Leilani Kake


Tell us about yourself

Kia Ora, My name is Leilani Kake, I live in Otara, Manukau, Tāmaki Makaurau and I am a practicing video installation artist of Ngāpuhi, Tainui and Manihiki (Cook Island) descent. My work transfers documentary footage and the recording of real events into an fine arts context. My projects tend to be highly personal stories dealing with issues of identity and culture, tradition and change. I currently work as the gallery coordinator at the Papakura Art Gallery in Papakura for Auckland Council. This October I will be presenting a new artwork at the 4th International Biennial of Casablanca 2018 in Morocco.


Swallow, 2017, Leilani Kake

Swallow, 2017, Leilani Kake


About this piece

On July 9th 1863, Governor George Grey issued a proclamation ordering all Māori living in the Manukau and closer Waikato district to recite the oath of allegiance to Queen Victoria. Any Māori who did not comply were forcibly removed and seen as colonial antagonists. Three days later July 12th 1863 British Imperial troops, led by Lieutenant -General Duncan Cameron, crossed the Mangatawhiri River and into Kingitanga controlled lands. This was the vanguard of a government sanctioned armed attack land grab in the guise of punitive justice. December 1863 saw the land confiscation law passed which deemed any tribal land where the owners had ‘engaged in open rebellion against Her Majesty’s authority’ to be confiscated (raupatu). In 2011 minister of parliament Hone Harawira called for a change in the wording of the oath of allegiance asking for it to include or replace the queen with the treaty of Waitangi, believing it more relevant to serve the people rather than the queen. 
My new experimental series titled Swallow reflects how as a whole, the 1863 campaign of terror is evident in the historical and systemic discrimination that is still being employed today within our government. The symbolism of the mouth and moko kauae represents the Māori voice; my voice, re-telling New Zealand history to new audiences and questions whether or not to take the‘prescribed medicine’ of the coloniser as this is still a bitter pill to swallow.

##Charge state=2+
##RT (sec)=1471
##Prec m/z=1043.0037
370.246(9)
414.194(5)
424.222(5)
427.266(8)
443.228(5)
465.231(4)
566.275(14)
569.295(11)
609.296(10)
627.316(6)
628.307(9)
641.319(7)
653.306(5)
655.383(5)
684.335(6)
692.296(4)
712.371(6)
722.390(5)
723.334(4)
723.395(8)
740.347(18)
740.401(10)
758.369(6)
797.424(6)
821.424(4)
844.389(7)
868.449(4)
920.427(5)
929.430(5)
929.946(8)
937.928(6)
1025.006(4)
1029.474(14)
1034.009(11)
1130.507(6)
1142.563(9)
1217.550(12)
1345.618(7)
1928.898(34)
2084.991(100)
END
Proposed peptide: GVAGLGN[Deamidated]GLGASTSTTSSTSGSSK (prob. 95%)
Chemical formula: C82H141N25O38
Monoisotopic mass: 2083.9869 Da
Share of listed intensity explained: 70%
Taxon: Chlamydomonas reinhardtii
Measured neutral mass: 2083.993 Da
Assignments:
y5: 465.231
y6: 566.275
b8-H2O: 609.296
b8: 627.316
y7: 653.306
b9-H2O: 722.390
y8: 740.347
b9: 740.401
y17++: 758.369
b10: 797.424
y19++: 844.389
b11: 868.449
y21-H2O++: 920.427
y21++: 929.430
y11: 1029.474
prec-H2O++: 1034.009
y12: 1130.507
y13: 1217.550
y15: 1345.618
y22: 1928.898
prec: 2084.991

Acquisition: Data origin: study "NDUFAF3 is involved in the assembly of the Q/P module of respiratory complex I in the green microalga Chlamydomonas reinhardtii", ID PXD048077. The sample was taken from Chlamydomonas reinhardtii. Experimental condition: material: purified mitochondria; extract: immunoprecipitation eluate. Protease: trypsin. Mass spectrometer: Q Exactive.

What is it about this piece that captures your fancy? Any particular aspect that really stands out to you?

The part of the work that captures me is the pill and the colour. The colours are supposed to capture the viewer and then if you read the writing on the pill it is the actual Oath of Allegiance to Queen Victoria.
As a person living in Tamaki Makaurau it is important to know our collective history of this place. There are many hidden histories in and around Auckland and their stories need to be told.
What is it that makes this piece different from others like it/others by the same artist?

The work is different because it discusses an often hidden history of Māori who lived in Tāmaki Makaurau in the 1800s. A lot of this information is unknown to both Māori and non-Māori .

Find out more about Leilani here:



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